Drain/Waste/Vent Pipes

As you examine the plumbing in the bathroom you are remodeling, you may notice that current local code requirements for the size, type, and/or height of plumbing components may require a few structural changes. For example, codes set a minimum diameter for stack and vent pipes in relation to the number of fixtures installed. If the home is quite old, a careful examination may find that the current configuration of pipes does not meet these codes, so you must decide what it will take to make the necessary changes. There is also approximately a 5-foot (1.5-m) limit for relocat­ing some fixtures before a new vent needs to be added.

Newer code requirements could also impact how some bathroom fixtures work with older plumb­ing systems. For example, if you are remodeling a bathroom in an older home, you may encounter

FIGURE 2.10 Conceal water shut-off valves (as well as other mechanical systems} with removable panels for easy access.



Drain/Waste/Vent Pipes

problems with the new 1.6-gallon (6 liter) low-flush toilet fixtures. Older waste pipes may be made of cast iron, which has a rougher interior surface than the present plastic pipes, and this could lead to back-ups and clogs. In this case, a power-assisted flush may be needed if new waste pipes are not installed.

Following are other waste/vent considerations:

• If you are remodeling a bathroom, check to see if the new fixtures can make use of existing vent stacks and drains. If not, these could be costly to move because they may require major struc­tural changes.

• High-volume showers need enlarged drain lines.

• Be aware that changes in fixtures may require changes in the drain size or location. For example, the drain line size requirement may change if you replace a tub with a shower. In other cases, fixtures may be able to share a drain line, such as two lavatories. When replacing old fixtures, it would be best if you could select a new fixture that would use the same drain location as the previous fixture to eliminate the need to relocate the drain. As an example, showers come with a drain opening at either the center or side. Select a new shower that will be compatible with the existing drain.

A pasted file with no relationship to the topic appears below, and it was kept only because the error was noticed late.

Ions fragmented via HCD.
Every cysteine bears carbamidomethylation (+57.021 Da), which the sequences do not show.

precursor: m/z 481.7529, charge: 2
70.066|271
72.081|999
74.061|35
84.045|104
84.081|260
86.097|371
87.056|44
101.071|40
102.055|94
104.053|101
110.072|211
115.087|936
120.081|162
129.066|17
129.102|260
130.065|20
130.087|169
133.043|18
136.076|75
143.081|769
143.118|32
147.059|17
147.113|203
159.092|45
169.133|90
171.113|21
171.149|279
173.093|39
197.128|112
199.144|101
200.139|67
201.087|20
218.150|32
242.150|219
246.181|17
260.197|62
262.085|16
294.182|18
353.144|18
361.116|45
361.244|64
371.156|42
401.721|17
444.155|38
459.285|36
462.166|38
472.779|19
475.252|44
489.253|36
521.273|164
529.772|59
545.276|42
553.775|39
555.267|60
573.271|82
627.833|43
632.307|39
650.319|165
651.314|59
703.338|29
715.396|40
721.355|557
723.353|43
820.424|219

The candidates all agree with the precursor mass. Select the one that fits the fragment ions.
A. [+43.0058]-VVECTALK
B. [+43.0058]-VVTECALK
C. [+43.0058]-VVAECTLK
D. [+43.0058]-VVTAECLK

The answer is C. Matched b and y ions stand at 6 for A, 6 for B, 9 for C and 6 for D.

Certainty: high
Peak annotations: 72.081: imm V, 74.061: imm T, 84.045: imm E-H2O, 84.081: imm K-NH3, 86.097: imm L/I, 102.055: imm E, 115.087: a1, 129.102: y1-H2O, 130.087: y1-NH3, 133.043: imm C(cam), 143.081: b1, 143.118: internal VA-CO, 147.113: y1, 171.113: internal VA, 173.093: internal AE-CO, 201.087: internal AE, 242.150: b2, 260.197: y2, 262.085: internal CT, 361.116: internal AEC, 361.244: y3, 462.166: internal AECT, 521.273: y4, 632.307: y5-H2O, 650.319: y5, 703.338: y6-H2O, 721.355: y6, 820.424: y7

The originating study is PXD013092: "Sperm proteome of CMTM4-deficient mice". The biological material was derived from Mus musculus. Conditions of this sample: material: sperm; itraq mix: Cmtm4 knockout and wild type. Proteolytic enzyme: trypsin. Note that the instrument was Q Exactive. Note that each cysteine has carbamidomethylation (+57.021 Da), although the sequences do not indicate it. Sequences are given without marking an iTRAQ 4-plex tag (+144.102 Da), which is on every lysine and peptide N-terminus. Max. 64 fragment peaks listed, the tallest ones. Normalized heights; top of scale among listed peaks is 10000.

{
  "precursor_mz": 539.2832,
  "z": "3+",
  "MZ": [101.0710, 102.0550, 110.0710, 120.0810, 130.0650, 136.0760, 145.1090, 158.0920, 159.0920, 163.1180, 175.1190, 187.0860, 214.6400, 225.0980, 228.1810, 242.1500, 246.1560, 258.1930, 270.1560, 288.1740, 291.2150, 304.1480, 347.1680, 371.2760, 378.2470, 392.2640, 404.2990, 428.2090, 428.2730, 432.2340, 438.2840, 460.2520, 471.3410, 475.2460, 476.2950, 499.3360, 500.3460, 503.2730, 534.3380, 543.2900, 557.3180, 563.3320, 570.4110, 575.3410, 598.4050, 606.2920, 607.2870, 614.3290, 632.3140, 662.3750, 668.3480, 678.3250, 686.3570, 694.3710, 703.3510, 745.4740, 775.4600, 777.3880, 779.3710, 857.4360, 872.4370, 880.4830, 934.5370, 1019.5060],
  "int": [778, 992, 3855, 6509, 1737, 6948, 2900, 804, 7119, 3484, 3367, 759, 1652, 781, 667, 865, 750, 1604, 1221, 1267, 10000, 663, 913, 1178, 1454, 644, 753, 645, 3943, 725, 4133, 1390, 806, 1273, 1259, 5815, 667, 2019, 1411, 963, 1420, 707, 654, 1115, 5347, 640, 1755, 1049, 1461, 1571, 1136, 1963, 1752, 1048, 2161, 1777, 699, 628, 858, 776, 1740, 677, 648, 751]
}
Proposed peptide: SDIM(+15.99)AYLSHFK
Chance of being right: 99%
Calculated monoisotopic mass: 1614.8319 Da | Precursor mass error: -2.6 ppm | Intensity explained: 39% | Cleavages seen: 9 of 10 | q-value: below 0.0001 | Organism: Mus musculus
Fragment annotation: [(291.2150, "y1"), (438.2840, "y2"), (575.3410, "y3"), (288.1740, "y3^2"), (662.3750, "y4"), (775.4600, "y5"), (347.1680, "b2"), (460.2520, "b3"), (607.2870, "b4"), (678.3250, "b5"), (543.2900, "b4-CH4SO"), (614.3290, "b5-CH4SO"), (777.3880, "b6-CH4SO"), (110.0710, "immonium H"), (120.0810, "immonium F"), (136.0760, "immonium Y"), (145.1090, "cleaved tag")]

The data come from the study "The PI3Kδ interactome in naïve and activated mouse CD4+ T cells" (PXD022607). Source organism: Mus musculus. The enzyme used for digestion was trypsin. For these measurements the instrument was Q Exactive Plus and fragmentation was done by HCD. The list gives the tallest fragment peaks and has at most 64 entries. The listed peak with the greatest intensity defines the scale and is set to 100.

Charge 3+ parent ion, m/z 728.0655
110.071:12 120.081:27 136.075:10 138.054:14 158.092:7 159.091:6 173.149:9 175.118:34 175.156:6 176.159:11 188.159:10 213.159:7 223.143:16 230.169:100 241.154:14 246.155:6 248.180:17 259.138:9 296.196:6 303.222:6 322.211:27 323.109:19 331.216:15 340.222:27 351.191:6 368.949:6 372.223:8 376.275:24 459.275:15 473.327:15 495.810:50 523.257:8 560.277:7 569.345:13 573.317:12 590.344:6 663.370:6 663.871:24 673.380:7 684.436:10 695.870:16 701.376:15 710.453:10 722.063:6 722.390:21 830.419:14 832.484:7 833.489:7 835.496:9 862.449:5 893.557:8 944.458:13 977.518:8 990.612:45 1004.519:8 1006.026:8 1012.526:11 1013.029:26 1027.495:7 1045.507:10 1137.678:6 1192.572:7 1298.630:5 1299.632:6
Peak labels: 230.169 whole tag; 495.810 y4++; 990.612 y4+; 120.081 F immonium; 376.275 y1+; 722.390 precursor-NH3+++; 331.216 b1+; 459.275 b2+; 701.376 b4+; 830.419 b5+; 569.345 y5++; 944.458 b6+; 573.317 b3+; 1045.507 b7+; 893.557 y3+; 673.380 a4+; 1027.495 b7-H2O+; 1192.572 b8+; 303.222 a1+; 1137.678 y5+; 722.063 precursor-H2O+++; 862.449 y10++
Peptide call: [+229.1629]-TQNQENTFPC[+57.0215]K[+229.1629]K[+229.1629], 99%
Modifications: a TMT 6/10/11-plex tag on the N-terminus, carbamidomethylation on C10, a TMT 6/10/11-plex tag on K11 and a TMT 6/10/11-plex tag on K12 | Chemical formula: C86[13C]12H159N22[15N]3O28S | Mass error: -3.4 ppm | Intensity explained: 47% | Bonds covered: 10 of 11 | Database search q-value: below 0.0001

• When replacing an old freestanding toilet, drain location specifications on the new fixtures may be different. Many older toilets were mounted such that the distance from the center of the drain outlet to the stud wall was 10, 12, or 14 inches (250, 300 or 350 mm) . Newer toilets are mounted with the center of the drain 12 inches (300 mm) from the wall. An offset flange may be used to adjust for this difference if it is 1 ‘h inches (37 mm) or less.

• If you are including a steam unit somewhere in the bathroom, be sure the contractor has planned a drainpipe for the steam generator.

• One other consideration in the waste/drain system, for clients who are not connected to a municipal waste system, is the septic tank. Septic tanks are sized based on the house and fam­ily size. If your client plans to install a whirlpool, full body-spray shower, or other high water-use fixtures that will place an increased amount of water into the waste system, you will need to check the capacity of the septic system to make sure it can handle the additional water. It may be that you will need to have the client add a larger septic tank, or additional septic tank, to accommodate the extra water. If too much water flows through a septic tank, the system cannot

adequately deal with the waste products, leading to a breakdown of the septic system and environmental consequences.

Updated: September 25, 2015 — 8:23 pm